Elizabeth Alexandra Mary Windsor was born in Mayfair on 21 April 1926 – the first child of the Duke and Duchess of York (later King George VI and Queen Elizabeth.)
In February 1952, Elizabeth became queen of seven independent Commonwealth countries: the United Kingdom, Canada, Australia, New Zealand, South Africa, Pakistan, and Ceylon as well as Head of the Commonwealth.
She married Phillip Mountbatten, Prince of Greece and Denmark in 1947 and she has 4 children, 8 grandchildren and 30 god-children.
This year she celebrates 70 years on the throne which makes her the longest-reigning monarch ever in Britain, beating Victoria her great, great, grandmother who held the previous record.
Even now, Her Majesty continues her duties, seems to be in good health, and remains a cultural icon. There is so much we can learn from her – how and what she eats; how she dresses; her exercise regime; how she spends her leisure time; what brings her joy: her working priorities; how she manages personal and professional relationships, all of this while aging gracefully and with great dignity.
Rules for Life
It is good that we can think about how The Queen lives her life while she is still with us and learn to embrace some of her successful approaches and routines for our own lives.
She ascended to the throne at a very young age but has always shown maturity, character, determination, and commitment that most of us can only aspire to.
Below are some of the ways in which we can emulate some of her admirable qualities and values and bring them into our own lives:
Since 1952, there have been significant changes in society and in technology, all of which Her Majesty has had to keep on top of and adapt to. She likes to keep her brain working and never stops learning new things.
She insisted on the Coronation being televised against the advice of Winston Churchill!
During WW11 she trained to be a mechanic and is fluent in French.
She has had to deal with 14 different Prime Ministers and 1000s of different pieces of legislation. Each day, she receives a large red box full of paperwork — parliamentary reports, intelligence documents and other papers which she reads avidly.
Most people stick to an eight-hour workday and retire by their mid-60s. The Queen, however, is never off duty and is happy to embrace new learning and experiences.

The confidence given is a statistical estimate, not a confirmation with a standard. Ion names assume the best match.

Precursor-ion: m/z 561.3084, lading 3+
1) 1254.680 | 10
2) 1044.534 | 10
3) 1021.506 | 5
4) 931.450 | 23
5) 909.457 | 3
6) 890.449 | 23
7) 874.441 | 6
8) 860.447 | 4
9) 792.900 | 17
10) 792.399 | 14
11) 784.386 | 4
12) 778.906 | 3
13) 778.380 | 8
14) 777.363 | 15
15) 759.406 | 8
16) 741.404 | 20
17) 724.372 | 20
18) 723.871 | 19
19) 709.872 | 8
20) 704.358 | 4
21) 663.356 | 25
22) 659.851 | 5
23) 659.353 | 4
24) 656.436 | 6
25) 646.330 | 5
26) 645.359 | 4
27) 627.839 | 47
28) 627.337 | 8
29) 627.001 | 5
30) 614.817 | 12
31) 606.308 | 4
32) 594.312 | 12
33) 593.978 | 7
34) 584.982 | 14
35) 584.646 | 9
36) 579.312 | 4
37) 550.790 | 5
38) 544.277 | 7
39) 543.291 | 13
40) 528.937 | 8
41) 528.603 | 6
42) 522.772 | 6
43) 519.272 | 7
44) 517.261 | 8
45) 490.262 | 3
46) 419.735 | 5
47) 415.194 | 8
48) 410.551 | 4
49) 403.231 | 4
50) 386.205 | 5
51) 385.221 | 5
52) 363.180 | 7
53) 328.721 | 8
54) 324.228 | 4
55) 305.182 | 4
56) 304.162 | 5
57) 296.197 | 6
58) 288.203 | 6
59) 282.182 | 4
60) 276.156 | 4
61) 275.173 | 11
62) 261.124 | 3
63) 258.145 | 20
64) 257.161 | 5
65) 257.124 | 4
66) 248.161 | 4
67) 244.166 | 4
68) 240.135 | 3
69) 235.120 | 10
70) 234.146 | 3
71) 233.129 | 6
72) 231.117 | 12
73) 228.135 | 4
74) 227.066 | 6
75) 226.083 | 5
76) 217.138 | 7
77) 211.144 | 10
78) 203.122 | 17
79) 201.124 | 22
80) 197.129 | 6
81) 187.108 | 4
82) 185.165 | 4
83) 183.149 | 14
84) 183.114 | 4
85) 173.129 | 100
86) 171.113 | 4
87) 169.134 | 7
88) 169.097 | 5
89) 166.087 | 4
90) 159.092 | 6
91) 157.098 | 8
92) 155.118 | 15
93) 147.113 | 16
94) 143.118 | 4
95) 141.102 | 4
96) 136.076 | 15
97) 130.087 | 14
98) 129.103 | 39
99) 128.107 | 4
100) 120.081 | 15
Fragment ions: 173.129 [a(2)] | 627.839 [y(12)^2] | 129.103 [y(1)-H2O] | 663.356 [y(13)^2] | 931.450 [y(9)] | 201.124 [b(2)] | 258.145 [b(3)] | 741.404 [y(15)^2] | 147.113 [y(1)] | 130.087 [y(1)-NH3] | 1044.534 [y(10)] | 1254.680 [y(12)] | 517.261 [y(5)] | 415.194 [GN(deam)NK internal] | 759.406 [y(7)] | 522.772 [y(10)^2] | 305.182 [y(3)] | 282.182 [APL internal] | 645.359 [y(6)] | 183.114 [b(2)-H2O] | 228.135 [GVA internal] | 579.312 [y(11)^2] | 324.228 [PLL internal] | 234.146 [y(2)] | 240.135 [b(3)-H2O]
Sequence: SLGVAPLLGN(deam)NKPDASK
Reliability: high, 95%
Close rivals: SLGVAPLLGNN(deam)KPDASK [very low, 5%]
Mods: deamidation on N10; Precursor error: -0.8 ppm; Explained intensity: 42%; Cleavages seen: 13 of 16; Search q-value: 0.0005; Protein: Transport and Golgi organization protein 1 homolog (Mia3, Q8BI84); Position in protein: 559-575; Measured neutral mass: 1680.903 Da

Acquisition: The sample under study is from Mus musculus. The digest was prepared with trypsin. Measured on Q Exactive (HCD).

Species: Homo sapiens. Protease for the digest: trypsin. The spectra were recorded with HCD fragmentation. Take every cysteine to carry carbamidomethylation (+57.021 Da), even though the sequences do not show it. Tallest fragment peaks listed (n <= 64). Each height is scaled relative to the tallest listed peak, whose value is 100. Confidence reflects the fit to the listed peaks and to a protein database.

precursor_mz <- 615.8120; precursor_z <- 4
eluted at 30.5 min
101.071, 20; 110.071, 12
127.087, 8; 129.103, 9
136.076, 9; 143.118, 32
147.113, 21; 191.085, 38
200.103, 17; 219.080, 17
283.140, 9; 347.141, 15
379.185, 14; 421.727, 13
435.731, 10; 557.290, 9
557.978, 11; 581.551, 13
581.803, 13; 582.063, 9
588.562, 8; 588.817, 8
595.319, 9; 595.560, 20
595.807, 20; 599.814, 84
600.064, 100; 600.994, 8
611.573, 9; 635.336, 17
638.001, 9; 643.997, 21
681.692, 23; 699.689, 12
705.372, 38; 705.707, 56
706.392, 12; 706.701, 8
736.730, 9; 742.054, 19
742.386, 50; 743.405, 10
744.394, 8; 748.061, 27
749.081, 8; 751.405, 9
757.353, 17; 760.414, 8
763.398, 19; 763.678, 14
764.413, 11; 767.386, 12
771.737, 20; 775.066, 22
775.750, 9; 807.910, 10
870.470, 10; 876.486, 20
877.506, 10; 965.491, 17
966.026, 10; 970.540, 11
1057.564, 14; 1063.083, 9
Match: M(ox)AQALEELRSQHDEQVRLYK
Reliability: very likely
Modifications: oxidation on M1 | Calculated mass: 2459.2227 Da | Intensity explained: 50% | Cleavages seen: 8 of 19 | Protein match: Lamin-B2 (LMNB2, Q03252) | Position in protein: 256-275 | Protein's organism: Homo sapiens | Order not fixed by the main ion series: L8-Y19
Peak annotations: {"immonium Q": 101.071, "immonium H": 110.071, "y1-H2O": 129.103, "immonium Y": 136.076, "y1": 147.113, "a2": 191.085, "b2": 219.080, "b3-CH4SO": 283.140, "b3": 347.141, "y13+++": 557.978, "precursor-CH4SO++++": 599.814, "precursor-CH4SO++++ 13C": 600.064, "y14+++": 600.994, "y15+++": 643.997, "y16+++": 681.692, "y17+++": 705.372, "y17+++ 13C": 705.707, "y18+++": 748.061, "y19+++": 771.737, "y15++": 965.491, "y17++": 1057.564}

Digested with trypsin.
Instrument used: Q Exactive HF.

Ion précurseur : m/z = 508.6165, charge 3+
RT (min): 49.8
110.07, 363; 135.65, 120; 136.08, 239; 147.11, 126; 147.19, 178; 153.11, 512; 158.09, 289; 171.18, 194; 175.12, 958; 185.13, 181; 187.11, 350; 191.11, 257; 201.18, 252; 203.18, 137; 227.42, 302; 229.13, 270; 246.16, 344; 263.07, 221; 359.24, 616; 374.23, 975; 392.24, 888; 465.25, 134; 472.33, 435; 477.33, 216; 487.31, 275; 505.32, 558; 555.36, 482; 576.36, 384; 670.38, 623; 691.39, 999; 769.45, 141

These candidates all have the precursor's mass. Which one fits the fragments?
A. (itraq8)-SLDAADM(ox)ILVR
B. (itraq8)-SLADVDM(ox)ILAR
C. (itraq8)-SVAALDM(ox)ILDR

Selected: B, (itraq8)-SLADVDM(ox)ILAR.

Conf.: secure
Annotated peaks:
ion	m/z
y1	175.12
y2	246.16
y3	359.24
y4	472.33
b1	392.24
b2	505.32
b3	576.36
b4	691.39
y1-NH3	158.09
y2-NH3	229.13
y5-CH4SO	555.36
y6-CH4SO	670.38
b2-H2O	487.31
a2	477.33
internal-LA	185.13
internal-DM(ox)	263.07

The Queen first sent an email in 1976 (the first head of state to do so,) published her first Instagram post in 2019 and used Zoom for the first time during the pandemic.
The old adage “Use it or lose it!” has clearly served her well and we should all aspire to continue learning throughout life. Every day is a school day!
We all have busy lives and often spend our days multitasking and trying to achieve a work/life balance.
While The Queen’s role requires her to wear many hats (or tiaras and crowns!), she prefers to tackle tasks one at a time with full concentration.
A report in 2009 by researchers at Stanford University, showed that multitasking doesn’t really work for most people, and completing one task at a time leads to better memory control and attention.
Leisure Time and Fun
Her Majesty’s life isn’t all about work and duty. Having fun is just as important, whether it’s spending time in the countryside, playing with her corgis, visiting her horse stables or sky diving into the Olympic Stadium with James Bond in 2012!
Finding time to play and have fun helps us to mentally unwind from the general challenges of life. Having hobbies and a good social life are reputed to extend longevity and life expectancy as well as generating feelings of fulfilment.
Studies suggest that hobbies like reading, doing puzzles, crafts, joining clubs and physical activities may help to reduce the risk of dementia.
Routines and rituals are hallmarks of the Queen’s reign. According to Bryan Kozlowski in his book “Long Live the Queen,” the Queen routinely:
• Enjoys a wake-up cup of Earl Grey at 7:30 a.m.
• A pre-breakfast bath in the morning.
• Poring over multiple newspapers at breakfast
• Mornings in meetings and sifting through her red boxes.
• Afternoon visits and back in time for tea
• A possible cocktail reception or public dinner.
• Then in bed by 11 p.m. with her journal and a book.
Not everyone likes to be so rigid, but having a good structure to your time, particularly in retirement, can prevent stress, poor sleep habits, unhealthy eating habits and lackluster time management skills.
The value of meaningful work and a sense of duty and purpose were instilled in Elizabeth II from a young age by her father.
Her duty and commitment to her country and people across the world is well documented and she also supports over 600 charitable organisations, military associations and good causes.
Living with a strong sense of purpose and helping others, is good for your health. A 2018 study published in the Journal of Social Psychology found that the more random acts of kindness you perform, the happier you are.
Exercise and Nutrition
The Queen’s longevity owes a lot to her fitness and healthy diet.
We all know that keeping active, both physically and mentally, helps with day-to-day mobility and regular exercise has been shown to improve cognitive function and conditions such as arthritis.
The Queen has always been an active person – she walks every day with her beloved Corgis and still likes to ride.
Aging with Grace
After nearly 70 years on the throne, Queen Elizabeth II has embraced herself at every age. Never one to give into vanity, she has maintained her own style with her beautifully tailored and colourful outfits and not given a care to emerging wrinkles or minor changes in health.
In today’s age of false eyelashes, lips, implants and fillers, her approach to aging is refreshing and admirable.